Getting the first index of an object

Consider:

var object = {
  foo: {},
  bar: {},
  baz: {}
}

How would I do this:

var first = object[0];
console.log(first);

Obviously, that doesn’t work because the first index is named foo, not 0.

console.log(object['foo']);

works, but I don’t know it’s named foo. It could be named anything. I just want the first.

Answers:

Answer

If the order of the objects is significant, you should revise your JSON schema to store the objects in an array:

[
    {"name":"foo", ...},
    {"name":"bar", ...},
    {"name":"baz", ...}
]

or maybe:

[
    ["foo", {}],
    ["bar", {}],
    ["baz", {}]
]

As Ben Alpert points out, properties of Javascript objects are unordered, and your code is broken if you expect them to enumerate in the same order that they are specified in the object literal—there is no "first" property.

Answer

Just for fun this works in JS 1.8.5

var obj = {a: 1, b: 2, c: 3};
Object.keys(obj)[0]; // "a"

This matches the same order that you would see doing

for (o in obj) { ... }
Answer

they're not really ordered, but you can do:

var first;
for (var i in obj) {
    if (obj.hasOwnProperty(i) && typeof(i) !== 'function') {
        first = obj[i];
        break;
    }
}

the .hasOwnProperty() is important to ignore prototyped objects.

Answer

This will not give you the first one as javascript objects are unordered, however this is fine in some cases.

myObject[Object.keys(myObject)[0]]
Answer

for first key of object you can use

console.log(Object.keys(object)[0]);//print key's name

for value

console.log(object[Object.keys(object)[0]]);//print key's value
Answer

Using underscore you can use _.pairs to get the first object entry as a key value pair as follows:

_.pairs(obj)[0]

Then the key would be available with a further [0] subscript, the value with [1]

Answer

To get the first key of your object

const myObject = {
   'foo1': { name: 'myNam1' },
   'foo2': { name: 'myNam2' }
}

const result = Object.keys(myObject)[0];

// result will return 'foo1'
Answer

If you want something concise try:

for (first in obj) break;

alert(first);

wrapped as a function:

function first(obj) {
    for (var a in obj) return a;
}
Answer

There is no way to get the first element, seeing as "hashes" (objects) in JavaScript have unordered properties. Your best bet is to store the keys in an array:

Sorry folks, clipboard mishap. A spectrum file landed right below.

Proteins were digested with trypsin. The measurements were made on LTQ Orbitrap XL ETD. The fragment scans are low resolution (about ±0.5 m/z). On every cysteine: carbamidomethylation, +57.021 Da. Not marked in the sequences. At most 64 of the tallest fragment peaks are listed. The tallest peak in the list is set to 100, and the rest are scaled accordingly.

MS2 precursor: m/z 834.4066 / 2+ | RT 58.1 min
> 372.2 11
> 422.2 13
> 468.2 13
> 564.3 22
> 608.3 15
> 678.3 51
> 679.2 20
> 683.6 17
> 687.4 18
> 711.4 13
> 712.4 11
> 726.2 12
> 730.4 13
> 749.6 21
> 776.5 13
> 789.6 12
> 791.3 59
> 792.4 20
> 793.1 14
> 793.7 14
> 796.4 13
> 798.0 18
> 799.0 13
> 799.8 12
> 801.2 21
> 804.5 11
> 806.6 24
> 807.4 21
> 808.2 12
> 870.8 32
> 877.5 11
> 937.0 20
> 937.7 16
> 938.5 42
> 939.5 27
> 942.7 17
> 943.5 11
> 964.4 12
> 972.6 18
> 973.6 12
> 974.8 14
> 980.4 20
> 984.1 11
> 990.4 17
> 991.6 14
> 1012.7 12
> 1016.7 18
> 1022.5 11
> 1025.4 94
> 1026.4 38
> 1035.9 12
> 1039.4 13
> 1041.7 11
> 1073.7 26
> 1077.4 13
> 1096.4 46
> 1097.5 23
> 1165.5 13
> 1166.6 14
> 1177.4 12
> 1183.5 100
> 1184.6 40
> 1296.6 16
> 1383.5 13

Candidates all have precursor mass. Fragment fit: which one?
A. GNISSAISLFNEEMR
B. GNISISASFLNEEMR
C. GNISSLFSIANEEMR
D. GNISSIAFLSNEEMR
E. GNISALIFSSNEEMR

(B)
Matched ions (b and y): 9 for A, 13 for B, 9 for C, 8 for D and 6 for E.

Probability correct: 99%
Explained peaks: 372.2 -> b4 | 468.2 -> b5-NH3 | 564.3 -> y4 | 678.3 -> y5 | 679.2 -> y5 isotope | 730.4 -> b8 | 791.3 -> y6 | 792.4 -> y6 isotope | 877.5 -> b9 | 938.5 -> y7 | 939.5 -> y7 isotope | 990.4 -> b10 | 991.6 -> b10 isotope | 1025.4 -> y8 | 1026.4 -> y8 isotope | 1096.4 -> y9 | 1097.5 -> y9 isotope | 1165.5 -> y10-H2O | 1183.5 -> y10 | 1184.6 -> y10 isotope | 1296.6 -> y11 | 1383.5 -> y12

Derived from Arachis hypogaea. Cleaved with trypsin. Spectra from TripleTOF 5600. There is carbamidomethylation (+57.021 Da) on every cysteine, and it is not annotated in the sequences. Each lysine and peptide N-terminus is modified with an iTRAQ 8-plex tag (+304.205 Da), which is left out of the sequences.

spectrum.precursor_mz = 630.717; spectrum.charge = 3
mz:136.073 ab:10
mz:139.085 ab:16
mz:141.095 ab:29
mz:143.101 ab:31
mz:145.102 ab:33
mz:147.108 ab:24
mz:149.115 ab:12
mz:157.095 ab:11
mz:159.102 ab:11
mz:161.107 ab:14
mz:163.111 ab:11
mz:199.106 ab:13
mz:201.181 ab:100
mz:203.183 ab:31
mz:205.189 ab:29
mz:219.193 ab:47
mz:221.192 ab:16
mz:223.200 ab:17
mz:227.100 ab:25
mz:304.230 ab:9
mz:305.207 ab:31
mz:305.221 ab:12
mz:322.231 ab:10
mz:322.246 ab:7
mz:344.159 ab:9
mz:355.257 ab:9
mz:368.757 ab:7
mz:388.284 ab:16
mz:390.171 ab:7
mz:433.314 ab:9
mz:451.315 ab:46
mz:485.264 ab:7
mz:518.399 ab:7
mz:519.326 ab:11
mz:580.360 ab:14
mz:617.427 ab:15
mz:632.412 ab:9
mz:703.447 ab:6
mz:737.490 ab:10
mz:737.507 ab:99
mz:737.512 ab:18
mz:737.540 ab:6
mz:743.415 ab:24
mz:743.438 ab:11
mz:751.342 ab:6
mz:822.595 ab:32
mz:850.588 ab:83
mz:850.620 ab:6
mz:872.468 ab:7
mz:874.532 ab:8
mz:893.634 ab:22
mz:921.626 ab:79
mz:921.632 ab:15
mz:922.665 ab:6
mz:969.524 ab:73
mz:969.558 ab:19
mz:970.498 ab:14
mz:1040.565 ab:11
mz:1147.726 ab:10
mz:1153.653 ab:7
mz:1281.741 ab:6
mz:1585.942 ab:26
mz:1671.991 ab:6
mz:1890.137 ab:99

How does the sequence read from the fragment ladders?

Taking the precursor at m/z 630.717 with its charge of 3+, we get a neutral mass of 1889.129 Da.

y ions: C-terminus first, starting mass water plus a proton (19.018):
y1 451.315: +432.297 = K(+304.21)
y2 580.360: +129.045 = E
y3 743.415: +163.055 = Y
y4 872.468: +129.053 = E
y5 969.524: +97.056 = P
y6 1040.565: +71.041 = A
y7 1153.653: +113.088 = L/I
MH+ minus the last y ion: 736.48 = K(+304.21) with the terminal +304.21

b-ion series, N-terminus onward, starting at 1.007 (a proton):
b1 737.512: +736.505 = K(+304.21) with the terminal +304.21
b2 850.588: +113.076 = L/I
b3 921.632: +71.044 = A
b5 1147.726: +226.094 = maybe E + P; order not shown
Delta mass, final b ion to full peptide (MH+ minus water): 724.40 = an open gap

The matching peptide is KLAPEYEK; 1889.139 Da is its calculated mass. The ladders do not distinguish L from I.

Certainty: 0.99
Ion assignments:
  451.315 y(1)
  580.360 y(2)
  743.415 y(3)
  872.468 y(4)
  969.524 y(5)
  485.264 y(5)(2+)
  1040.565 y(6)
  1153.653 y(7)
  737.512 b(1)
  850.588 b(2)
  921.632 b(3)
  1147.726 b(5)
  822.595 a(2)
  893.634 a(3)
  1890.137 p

var keys = ["foo", "bar", "baz"];

Then use that to get the proper value:

object[keys[0]]
Answer

ES6

const [first] = Object.keys(obj)
Answer

I had the same problem yesterday. I solved it like this:

var obj = {
        foo:{},
        bar:{},
        baz:{}
    },
   first = null,
   key = null;
for (var key in obj) {
    first = obj[key];
    if(typeof(first) !== 'function') {
        break;
    }
}
// first is the first enumerated property, and key it's corresponding key.

Not the most elegant solution, and I am pretty sure that it may yield different results in different browsers (i.e. the specs says that enumeration is not required to enumerate the properties in the same order as they were defined). However, I only had a single property in my object so that was a non-issue. I just needed the first key.

Answer

You could do something like this:

var object = {
    foo:{a:'first'},
    bar:{},
    baz:{}
}


function getAttributeByIndex(obj, index){
  var i = 0;
  for (var attr in obj){
    if (index === i){
      return obj[attr];
    }
    i++;
  }
  return null;
}


var first = getAttributeByIndex(object, 0); // returns the value of the
                                            // first (0 index) attribute
                                            // of the object ( {a:'first'} )
Answer

Based on CMS answer. I don't get the value directly, instead I take the key at its index and use this to get the value:

Object.keyAt = function(obj, index) {
    var i = 0;
    for (var key in obj) {
        if ((index || 0) === i++) return key;
    }
};


var obj = {
    foo: '1st',
    bar: '2nd',
    baz: '3rd'
};

var key = Object.keyAt(obj, 1);
var val = obj[key];

console.log(key); // => 'bar'
console.log(val); // => '2nd'
Answer

My solution:

Object.prototype.__index = function(index)
{
    var i = -1;
    for (var key in this)
    {
        if (this.hasOwnProperty(key) && typeof(this[key])!=='function')
            ++i;
        if (i >= index)
            return this[key];
    }
    return null;
}
aObj = {'jack':3, 'peter':4, '5':'col', 'kk':function(){alert('hell');}, 'till':'ding'};
alert(aObj.__index(4));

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